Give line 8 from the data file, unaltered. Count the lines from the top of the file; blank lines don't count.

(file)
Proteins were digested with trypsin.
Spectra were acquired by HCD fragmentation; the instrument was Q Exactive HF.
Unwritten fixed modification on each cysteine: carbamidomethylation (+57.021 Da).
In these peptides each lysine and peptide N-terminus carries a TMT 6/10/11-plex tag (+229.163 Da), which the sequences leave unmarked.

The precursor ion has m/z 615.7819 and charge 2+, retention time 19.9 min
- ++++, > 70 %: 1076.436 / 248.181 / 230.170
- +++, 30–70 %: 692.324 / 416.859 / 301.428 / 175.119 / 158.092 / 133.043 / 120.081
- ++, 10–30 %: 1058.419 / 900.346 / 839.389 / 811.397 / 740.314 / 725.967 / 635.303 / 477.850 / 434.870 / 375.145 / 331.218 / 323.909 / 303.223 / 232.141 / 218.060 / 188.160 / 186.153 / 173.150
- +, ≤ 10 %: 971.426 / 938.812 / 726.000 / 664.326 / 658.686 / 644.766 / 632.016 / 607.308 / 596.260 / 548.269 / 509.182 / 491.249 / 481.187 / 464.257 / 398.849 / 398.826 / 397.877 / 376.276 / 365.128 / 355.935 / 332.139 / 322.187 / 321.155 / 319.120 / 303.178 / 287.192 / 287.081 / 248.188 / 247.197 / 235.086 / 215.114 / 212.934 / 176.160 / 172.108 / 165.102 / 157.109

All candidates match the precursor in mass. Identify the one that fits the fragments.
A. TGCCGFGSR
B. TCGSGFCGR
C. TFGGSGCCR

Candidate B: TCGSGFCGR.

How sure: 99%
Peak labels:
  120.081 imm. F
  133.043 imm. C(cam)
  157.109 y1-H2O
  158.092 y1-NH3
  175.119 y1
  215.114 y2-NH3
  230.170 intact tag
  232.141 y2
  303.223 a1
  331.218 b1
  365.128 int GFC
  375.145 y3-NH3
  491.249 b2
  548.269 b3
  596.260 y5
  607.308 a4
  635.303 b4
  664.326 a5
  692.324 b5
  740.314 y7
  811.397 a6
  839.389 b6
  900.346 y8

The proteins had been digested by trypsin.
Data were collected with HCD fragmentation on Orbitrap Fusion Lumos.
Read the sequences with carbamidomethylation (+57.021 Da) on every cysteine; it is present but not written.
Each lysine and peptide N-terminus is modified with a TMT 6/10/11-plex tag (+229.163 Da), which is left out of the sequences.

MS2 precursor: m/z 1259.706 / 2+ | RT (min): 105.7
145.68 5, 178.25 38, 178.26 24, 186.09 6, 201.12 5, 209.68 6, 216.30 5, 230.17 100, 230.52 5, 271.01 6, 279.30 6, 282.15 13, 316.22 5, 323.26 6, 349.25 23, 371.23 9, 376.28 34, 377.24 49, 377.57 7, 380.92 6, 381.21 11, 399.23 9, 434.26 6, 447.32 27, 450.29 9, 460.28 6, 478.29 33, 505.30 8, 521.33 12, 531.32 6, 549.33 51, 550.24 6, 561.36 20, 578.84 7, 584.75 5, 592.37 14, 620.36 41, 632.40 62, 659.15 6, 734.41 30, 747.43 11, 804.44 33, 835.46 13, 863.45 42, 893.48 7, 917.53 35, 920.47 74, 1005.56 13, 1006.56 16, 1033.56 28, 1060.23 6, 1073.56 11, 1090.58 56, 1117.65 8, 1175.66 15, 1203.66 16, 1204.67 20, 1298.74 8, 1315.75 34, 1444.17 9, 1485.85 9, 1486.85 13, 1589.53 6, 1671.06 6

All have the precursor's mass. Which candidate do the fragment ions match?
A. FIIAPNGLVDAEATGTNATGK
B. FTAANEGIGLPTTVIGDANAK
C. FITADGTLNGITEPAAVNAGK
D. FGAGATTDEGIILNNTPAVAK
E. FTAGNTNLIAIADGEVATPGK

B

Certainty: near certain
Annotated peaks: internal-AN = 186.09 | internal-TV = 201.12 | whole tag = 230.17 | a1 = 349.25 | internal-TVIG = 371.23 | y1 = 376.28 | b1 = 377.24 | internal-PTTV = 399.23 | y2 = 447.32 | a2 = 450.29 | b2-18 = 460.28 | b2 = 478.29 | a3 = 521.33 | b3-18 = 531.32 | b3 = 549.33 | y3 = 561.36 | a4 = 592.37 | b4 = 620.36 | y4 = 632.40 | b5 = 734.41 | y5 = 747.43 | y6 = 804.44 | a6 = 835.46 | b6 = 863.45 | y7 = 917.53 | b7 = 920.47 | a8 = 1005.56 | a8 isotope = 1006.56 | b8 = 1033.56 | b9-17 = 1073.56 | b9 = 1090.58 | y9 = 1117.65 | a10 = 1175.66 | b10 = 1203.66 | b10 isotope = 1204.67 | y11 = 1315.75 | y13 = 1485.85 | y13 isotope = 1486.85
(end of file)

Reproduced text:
- ++, 10–30 %: 1058.419 / 900.346 / 839.389 / 811.397 / 740.314 / 725.967 / 635.303 / 477.850 / 434.870 / 375.145 / 331.218 / 323.909 / 303.223 / 232.141 / 218.060 / 188.160 / 186.153 / 173.150